In addition to distance-restricted dispersal, high light requirements of the species may also have contributed to the overall high levels of SGS across stages. Adult trees are strongly clustered near forest edges and in secondary forest patches, leading to high densities of offspring in these areas. Enhanced recruitment potential in areas of high light availability may again lead to a spatial clustering of related individuals, expressed in pronounced SGS. Previous studies have also shown that microhabitat selection can lead to SGS in plant species (Kalisz et al., 2001; Ueno et al., 2002). Thus, a combination of distance-restricted seed dispersal and microhabitat requirements are potentially the main drivers of SGS found in our study.

SGS changes across life stages

In contrast to genetic diversity, the strength of SGS differed across life stages in P. africana. SGS was pronounced in early stages (SDFRT and SLYNG), but drastically decreased from young to older juvenile stages (SLMID, SLOLD). SGS in adults (ADLTS) was slightly stronger than in old juvenile stages. Other studies looking at SGS from a multistage perspective have either found an increase (for example, Jacquemyn et al., 2006), decrease (for example, Zhou and Chen, 2010) or no change (for example, Berg and Hamrick, 1995) in SGS with age. This absence of a common pattern highlights the importance of species- and site-specific postdispersal and early selection, as well as differences across generations (for example, owing to different levels of gene flow).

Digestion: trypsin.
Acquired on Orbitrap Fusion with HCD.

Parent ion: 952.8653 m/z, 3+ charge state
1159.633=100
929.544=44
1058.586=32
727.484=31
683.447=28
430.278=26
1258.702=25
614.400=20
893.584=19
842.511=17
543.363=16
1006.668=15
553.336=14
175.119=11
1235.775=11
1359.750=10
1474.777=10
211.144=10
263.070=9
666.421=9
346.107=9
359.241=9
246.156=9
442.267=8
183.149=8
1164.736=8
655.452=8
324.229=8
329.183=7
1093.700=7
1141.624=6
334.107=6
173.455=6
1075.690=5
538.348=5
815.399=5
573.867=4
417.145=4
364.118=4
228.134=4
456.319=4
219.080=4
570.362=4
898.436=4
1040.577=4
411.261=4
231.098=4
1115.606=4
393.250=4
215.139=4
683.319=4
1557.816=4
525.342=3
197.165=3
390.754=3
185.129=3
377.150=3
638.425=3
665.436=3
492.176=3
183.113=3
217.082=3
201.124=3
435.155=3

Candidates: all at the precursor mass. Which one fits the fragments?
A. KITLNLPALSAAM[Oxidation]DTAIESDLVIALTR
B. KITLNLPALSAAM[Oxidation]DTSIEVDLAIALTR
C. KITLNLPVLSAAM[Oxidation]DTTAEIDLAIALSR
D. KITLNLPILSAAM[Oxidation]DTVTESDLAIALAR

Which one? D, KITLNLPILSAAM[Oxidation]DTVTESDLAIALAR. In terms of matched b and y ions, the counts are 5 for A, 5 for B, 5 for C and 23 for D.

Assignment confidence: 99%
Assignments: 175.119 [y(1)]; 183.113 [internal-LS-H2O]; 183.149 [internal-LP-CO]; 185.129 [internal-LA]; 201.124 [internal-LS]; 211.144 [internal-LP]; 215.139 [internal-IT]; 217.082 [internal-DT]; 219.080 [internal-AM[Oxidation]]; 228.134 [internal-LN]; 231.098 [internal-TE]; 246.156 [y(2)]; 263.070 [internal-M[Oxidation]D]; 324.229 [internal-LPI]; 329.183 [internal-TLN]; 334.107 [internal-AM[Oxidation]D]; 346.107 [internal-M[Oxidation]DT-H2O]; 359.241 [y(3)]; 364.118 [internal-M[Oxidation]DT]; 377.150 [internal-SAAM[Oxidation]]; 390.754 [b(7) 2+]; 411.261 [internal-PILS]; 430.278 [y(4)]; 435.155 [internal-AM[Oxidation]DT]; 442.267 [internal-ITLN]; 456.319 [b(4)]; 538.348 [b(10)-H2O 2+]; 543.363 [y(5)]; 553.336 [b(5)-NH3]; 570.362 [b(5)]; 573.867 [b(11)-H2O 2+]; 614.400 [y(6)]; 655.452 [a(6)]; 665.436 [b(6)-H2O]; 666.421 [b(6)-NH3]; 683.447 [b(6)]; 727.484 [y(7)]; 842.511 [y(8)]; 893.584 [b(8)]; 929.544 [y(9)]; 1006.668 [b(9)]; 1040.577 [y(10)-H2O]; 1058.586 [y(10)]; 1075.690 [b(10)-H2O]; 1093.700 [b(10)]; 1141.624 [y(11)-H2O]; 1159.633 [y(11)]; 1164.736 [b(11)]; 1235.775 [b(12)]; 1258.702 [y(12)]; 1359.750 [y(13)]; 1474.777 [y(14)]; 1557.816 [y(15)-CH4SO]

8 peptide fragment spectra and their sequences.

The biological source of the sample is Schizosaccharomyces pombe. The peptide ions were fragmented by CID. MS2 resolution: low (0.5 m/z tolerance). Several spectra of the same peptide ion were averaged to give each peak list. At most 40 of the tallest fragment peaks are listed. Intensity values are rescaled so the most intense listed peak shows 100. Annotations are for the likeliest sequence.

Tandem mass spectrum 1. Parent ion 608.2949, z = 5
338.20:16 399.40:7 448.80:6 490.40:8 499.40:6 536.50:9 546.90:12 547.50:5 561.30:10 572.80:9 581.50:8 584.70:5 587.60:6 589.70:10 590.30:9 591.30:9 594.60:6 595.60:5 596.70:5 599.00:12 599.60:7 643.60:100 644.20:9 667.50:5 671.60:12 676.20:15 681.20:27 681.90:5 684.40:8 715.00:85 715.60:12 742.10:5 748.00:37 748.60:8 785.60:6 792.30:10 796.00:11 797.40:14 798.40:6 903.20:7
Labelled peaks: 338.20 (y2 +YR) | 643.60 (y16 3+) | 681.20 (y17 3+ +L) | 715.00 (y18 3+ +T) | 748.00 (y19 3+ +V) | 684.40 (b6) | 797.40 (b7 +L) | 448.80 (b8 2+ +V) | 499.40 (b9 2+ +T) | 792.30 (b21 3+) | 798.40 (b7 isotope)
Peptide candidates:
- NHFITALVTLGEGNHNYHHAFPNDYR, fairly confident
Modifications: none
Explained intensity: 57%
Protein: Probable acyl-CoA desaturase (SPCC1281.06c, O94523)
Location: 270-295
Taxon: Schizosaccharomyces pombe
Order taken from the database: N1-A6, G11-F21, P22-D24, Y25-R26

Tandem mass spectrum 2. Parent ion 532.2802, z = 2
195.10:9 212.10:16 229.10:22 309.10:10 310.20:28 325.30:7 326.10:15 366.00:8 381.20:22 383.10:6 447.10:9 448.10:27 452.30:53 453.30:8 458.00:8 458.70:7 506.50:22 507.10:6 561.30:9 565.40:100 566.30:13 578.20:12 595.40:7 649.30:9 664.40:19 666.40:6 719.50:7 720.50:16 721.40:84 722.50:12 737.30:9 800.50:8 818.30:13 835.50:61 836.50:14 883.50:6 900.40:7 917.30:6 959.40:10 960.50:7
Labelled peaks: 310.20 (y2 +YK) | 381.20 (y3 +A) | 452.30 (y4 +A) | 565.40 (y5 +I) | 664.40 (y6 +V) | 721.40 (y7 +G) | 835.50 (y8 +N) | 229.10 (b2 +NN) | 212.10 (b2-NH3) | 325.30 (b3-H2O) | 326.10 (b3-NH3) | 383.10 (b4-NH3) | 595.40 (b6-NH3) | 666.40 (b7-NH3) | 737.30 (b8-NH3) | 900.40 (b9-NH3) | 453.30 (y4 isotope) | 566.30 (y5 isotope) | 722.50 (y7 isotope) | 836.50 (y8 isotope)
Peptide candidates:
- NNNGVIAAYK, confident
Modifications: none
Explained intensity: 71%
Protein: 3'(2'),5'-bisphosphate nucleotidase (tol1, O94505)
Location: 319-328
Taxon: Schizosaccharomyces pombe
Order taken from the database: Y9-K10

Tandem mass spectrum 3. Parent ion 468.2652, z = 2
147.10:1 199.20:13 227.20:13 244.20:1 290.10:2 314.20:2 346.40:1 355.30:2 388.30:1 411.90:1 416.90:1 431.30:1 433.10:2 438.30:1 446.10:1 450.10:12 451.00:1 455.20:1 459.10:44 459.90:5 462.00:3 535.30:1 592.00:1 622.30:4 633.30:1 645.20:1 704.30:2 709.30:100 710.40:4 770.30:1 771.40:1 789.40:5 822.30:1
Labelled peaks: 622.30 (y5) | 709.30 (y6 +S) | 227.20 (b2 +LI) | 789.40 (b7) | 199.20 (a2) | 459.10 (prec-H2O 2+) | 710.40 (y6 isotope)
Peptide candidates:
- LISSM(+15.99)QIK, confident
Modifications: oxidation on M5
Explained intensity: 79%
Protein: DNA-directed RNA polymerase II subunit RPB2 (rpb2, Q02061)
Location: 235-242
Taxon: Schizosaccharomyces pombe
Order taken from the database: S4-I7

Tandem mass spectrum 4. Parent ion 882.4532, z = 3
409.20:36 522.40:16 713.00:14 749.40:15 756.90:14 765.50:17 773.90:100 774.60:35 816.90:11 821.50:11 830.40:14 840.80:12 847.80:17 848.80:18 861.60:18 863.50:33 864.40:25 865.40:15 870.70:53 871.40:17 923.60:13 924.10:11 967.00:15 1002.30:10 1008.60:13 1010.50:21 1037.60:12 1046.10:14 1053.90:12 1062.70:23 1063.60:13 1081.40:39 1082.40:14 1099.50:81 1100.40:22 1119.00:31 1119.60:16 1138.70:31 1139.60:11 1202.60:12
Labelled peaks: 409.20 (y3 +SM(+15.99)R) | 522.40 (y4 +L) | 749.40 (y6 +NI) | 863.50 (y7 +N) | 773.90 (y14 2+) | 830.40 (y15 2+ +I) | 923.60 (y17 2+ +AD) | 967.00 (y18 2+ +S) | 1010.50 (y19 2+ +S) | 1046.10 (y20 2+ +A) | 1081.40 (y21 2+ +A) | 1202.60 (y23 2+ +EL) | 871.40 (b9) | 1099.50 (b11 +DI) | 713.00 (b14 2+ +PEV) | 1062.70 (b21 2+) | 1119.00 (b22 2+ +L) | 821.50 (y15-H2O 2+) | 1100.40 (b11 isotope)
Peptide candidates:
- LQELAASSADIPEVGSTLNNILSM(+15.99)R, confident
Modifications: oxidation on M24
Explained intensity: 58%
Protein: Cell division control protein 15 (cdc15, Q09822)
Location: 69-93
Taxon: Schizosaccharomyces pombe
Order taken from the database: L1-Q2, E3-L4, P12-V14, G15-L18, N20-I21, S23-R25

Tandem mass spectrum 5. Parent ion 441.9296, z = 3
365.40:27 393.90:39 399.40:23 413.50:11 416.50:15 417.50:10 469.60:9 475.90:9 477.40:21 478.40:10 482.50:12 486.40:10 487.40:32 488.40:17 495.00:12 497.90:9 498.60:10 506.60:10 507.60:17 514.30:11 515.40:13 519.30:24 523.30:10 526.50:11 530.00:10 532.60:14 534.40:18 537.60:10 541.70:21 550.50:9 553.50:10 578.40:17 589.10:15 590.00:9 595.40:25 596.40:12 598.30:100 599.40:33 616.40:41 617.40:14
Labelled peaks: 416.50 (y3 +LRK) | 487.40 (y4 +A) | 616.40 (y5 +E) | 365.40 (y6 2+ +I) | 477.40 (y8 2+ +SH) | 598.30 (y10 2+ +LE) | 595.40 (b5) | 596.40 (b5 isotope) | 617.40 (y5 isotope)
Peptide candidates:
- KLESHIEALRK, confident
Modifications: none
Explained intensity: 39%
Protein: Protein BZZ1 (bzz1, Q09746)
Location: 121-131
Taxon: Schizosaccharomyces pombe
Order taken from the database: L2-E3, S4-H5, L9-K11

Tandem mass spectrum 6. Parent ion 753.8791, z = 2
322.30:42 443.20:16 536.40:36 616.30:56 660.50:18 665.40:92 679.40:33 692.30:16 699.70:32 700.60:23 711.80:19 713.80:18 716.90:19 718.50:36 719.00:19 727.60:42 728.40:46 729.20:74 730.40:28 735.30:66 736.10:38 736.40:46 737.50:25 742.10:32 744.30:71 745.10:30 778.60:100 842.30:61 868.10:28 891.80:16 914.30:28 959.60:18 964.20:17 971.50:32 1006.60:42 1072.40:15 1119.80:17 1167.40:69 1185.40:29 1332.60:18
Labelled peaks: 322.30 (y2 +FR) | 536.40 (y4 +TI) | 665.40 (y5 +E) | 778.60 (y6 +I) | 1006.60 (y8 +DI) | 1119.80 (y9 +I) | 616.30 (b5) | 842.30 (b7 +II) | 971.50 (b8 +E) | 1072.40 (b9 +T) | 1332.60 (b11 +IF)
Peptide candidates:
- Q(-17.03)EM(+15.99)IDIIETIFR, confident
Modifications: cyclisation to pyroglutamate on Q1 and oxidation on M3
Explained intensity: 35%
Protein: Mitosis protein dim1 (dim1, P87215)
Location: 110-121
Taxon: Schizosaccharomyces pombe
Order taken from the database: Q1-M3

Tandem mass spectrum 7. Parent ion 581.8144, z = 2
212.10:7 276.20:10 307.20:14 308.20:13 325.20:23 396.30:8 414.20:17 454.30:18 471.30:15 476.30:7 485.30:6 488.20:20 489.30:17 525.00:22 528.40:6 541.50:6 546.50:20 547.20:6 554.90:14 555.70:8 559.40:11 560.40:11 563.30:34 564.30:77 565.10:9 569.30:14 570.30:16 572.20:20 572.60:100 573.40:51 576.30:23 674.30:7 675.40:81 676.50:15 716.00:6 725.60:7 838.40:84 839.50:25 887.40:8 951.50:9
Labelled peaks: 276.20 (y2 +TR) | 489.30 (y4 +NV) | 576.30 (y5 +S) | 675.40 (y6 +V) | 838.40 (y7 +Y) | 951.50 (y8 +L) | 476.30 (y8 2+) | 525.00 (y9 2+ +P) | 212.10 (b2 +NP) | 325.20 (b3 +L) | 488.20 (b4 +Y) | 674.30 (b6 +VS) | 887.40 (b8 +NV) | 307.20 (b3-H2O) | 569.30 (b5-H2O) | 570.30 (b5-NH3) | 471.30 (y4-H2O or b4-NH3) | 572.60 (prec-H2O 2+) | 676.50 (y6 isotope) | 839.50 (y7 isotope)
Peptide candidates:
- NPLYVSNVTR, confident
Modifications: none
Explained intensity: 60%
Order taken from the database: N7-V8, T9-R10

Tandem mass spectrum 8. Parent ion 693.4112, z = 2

Decrease of SGS from early to late juvenile stages

We consider several valid explanations for the observed decrease in SGS from early to late recruitment stages. One likely cause could be an interannual variation in allele frequencies within the older juveniles and adults. Indeed, SLMID, SLOLD and ADLTS life stages comprise individuals stemming from different recruitment years. Individual pollen and seed dispersal patterns within the P. africana population may have varied among these years, producing distinct SGS patterns. In addition, pooling individuals across different recruitment years may cause an overall veiling of the SGS in comparison with SGS formed in progeny of a single year. A second likely factor causing the decrease in SGS could be offspring mortality (that is, stand thinning with age), which would reduce relatedness within offspring clumps.